While there is no cure for rosacea there are treatments to improve symptoms and prevent further complications. Treatment for rosacea includes lifestyle modifications such as avoiding triggers like the sun, treating the skin with gentle cleansers, and using sunscreen regularly.

Medications such as topical retinoid creams, lubricating eye drops, antibiotics, and other oral medications may also be used in a treatment plan.


Treatment for lupus depends on the severity of the disease. People with mild-to-moderate lupus may be prescribed antimalarials like Plaquenil (hydroxychloroquine sulfate) or corticosteroids to reduce inflammation. In addition, they may use non-steroidal anti-inflammatory drugs (NSAIDs) like Advil (ibuprofen) to help with pain and inflammation.

In people with more severe disease, high-dose corticosteroids and immunosuppressants like methotrexate may also be prescribed.

While there is no cure for lupus, the goal of treatment is to slow the progression of the disease and prevent further damage to the body’s tissues.


There are steps you can take to minimize the impact of rosacea and lupus symptoms on your life.


Identifying and then avoiding the triggers of your rosacea symptoms can help prevent symptoms from worsening.

Keeping a diary of when symptoms worsen and what you consumed or did before exacerbating symptoms can help identify triggers.

Common rosacea triggers are:

  • Spicy foods
  • Alcohol
  • Hot drinks
  • Cosmetics
  • Soaps
  • Medications that widen blood vessels
  • Sun exposure
  • Extreme heat or cold


Life with lupus can be physically and emotionally difficult; however, there are steps you can take to minimize its effects on your life.

Learning to recognize the signs of a flare, or worsening of symptoms, such as increased fatigue, pain, or fever, can help you learn to scale back on your activities and seek the help of your healthcare provider to prevent the flare or help you come out of it faster.

Quitting smoking, eating a healthy and well-balanced diet, and regular exercise can also help with symptoms. Avoid the sun and do your best to lower stress in your life.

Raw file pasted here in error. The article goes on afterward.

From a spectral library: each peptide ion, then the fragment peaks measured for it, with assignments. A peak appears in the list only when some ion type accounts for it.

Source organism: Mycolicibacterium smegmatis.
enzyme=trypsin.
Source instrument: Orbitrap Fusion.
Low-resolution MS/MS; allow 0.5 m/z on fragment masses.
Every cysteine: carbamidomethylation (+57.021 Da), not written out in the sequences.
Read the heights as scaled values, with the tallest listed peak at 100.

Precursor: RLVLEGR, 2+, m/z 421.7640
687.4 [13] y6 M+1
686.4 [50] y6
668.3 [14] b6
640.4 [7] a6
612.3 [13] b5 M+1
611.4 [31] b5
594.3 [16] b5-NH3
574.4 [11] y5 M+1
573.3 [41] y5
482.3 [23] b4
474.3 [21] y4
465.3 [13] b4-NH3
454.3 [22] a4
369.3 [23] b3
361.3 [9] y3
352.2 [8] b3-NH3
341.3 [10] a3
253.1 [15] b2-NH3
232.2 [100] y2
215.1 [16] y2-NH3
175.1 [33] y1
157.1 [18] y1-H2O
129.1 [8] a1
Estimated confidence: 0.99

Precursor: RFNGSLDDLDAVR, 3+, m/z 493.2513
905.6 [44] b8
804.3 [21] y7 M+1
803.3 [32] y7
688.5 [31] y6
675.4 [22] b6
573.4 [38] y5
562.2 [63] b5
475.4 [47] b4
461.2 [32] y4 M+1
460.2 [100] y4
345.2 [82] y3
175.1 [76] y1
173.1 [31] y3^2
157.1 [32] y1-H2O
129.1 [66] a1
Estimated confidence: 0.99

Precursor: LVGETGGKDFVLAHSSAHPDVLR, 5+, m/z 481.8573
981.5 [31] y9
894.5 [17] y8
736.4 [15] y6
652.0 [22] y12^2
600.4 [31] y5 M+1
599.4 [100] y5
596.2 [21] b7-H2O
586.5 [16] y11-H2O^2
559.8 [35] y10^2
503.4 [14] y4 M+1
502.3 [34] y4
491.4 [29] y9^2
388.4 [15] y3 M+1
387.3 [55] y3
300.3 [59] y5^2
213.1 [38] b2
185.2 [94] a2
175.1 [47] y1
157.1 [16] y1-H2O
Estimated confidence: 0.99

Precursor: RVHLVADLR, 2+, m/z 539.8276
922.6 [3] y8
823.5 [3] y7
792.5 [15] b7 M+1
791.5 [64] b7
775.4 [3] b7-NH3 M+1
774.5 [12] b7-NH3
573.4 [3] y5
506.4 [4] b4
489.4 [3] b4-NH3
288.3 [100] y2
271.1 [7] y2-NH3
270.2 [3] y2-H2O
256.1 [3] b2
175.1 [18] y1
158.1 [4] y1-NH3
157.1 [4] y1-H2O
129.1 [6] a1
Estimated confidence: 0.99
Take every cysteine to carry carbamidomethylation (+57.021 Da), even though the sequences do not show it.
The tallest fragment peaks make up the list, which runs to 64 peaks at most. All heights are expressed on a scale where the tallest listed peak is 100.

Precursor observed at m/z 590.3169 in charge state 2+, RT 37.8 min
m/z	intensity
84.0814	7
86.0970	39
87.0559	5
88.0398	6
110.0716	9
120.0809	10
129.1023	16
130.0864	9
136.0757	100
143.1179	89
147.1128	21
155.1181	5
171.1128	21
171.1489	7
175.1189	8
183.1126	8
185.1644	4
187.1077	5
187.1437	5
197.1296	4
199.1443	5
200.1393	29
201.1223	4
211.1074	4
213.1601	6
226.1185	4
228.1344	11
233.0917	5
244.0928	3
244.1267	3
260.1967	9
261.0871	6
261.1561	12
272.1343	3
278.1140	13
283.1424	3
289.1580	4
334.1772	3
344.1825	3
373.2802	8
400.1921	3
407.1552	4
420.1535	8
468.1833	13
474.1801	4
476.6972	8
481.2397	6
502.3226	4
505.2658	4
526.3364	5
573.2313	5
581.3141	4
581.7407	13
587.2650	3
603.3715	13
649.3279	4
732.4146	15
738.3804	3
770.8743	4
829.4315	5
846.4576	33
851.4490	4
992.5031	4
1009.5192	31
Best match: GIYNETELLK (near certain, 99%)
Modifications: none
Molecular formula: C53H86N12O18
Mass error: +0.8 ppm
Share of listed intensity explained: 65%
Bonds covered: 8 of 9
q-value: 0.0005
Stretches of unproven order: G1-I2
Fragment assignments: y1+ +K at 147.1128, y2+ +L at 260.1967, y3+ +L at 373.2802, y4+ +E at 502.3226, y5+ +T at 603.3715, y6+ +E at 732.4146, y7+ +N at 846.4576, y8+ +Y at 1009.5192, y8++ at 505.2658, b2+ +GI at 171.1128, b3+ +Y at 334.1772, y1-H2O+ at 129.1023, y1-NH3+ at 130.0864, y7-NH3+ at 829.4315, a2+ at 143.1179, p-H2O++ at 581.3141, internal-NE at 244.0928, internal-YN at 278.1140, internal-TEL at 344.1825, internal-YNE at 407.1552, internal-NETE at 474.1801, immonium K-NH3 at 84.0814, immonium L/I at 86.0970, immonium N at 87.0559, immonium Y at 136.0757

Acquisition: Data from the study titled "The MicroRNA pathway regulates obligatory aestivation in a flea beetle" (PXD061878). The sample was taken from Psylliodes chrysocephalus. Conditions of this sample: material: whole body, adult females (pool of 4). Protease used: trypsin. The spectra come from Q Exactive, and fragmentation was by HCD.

Some people may also find that talking to a professional mental healthcare provider or joining a support group can help with the emotional aspects of living with the disease.


While lupus and rosacea are both inflammatory diseases that can cause rashes and redness on the face, they are distinctly different.

Rosacea affects the skin, while lupus is a systemic (whole-body) disease. Diagnosis requires a careful review of symptoms and various tests to rule out other conditions.

Treatment for each varies based on symptoms and severity and may include medications and lifestyle changes.

Recognizing the triggers for rosacea can help minimize symptoms, while lupus prevention requires a more comprehensive plan that includes medications, avoidance of triggers, and lifestyle modifications such as quitting smoking.

 A Word From Verywell

If you are experiencing redness, flushing, or rashes on your face and think you may have lupus or rosacea, you must speak to your healthcare provider to determine the exact cause.

A proper diagnosis can help minimize symptoms and prevent further damage and complications from either disease.

While seeking a diagnosis for any disease can be scary, talking to your healthcare provider about your concerns can help you understand your symptoms and learn to live well with your condition.  

9 Sources
Verywell Health uses only high-quality sources, including peer-reviewed studies, to support the facts within our articles. Read our editorial process to learn more about how we fact-check and keep our content accurate, reliable, and trustworthy.